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Darwin's Barberry

Berberis darwinii

Please keep in mind that it is illegal to uproot a plant without the landowner's consent and care should be taken at all times not to damage wild plants. Wild plants should never be picked for pleasure and some plants are protected by law.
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Plant Profile

Flowering Months:
Berberidaceae (Barberry)
Semi-evergreen shrub
Life Cycle:
Maximum Size:
2 metres tall
Gardens, hedgerows, parks, roadsides, woodland.

Orange, 6 petals
Small orange bell-shaped, hanging in clusters.
Small dark purple to black berries which ripen in summer.
Small and oval. The edges are spiny.
Slightly scented flowers.
Other Names:
Red Barberry.
Frequency (UK):

Similar Species

Other Information


Berberis darwinii, also known as Darwin's barberry or red barberry, is a species of flowering plant that is native to Chile and Argentina. It is a member of the barberry family and is known for its small, yellow flowers and spiny, evergreen leaves. Berberis darwinii is an ornamental plant that is commonly grown in gardens for its attractive foliage and flowers. It is a slow-growing shrub that can reach heights of up to 2 meters (6 feet) and has a dense, upright growth habit. The leaves of Berberis darwinii are oblong in shape and are a glossy, dark green color. The plant produces small, yellow flowers that are followed by small, purple or black berries. Berberis darwinii is hardy and can tolerate a wide range of growing conditions, making it a popular choice for gardeners in many different climates.


Darwin's Barberry (Berberis darwinii) is a shrub species native to Tierra del Fuego, an archipelago located at the southern tip of South America. It is named after Charles Darwin, the famous naturalist and biologist, who first discovered it during his travels on the HMS Beagle.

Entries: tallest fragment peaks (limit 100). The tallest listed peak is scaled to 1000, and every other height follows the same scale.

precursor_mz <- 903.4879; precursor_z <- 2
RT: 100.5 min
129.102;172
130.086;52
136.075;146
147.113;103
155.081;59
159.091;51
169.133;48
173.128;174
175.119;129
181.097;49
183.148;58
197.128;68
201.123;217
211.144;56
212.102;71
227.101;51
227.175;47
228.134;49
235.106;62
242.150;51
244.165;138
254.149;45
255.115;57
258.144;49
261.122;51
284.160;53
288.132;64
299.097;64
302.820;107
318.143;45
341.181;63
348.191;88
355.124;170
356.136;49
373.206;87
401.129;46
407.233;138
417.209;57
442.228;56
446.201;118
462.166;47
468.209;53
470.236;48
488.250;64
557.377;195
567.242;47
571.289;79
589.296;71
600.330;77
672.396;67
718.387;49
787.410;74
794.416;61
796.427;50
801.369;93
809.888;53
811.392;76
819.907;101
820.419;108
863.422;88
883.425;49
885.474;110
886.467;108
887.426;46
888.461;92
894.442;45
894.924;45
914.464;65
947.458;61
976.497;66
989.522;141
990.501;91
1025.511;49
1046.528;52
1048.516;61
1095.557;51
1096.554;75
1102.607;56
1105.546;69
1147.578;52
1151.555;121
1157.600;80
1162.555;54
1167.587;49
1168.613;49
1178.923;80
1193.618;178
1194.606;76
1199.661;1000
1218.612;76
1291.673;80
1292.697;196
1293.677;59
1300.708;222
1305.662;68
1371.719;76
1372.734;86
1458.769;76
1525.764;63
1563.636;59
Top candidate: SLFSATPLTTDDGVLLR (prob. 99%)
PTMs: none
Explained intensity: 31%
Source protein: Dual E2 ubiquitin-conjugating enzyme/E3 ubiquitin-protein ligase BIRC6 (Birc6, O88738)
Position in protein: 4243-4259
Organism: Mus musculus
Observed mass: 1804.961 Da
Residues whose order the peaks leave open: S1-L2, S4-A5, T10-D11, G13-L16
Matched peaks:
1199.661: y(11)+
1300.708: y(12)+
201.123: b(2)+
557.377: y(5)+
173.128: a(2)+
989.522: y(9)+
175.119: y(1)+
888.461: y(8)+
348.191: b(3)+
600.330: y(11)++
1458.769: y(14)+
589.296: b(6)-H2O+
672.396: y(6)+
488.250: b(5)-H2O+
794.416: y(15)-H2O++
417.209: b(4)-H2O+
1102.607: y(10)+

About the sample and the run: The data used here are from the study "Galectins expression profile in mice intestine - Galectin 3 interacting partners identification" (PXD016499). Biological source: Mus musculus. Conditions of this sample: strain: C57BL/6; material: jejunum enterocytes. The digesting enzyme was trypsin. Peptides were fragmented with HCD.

Darwin's Barberry is an evergreen shrub that can grow up to 2-3 meters tall. It is characterized by its glossy, dark green leaves and yellow flowers that bloom in spring and summer. The plant's fruit, a bright red berry, is a favorite food of birds and other wildlife.

One of the unique features of Darwin's Barberry is its hardiness. It can withstand cold temperatures and strong winds, making it a great option for gardeners in areas with harsh climates. It also requires minimal maintenance and can grow in a variety of soils, including sandy, rocky, and acidic soils.

In addition to its ornamental value, Darwin's Barberry has several medicinal properties. The plant's bark and roots have been used for centuries by indigenous populations to treat digestive problems, skin diseases, and joint pain. Recent studies have also shown that extracts from the plant possess anti-inflammatory and anti-tumor properties.

However, like many invasive species, Darwin's Barberry can have negative impacts on local ecosystems. It can alter the structure of native vegetation and reduce the diversity of plant species. In some areas, it has become a major threat to native plant communities and is considered a noxious weed.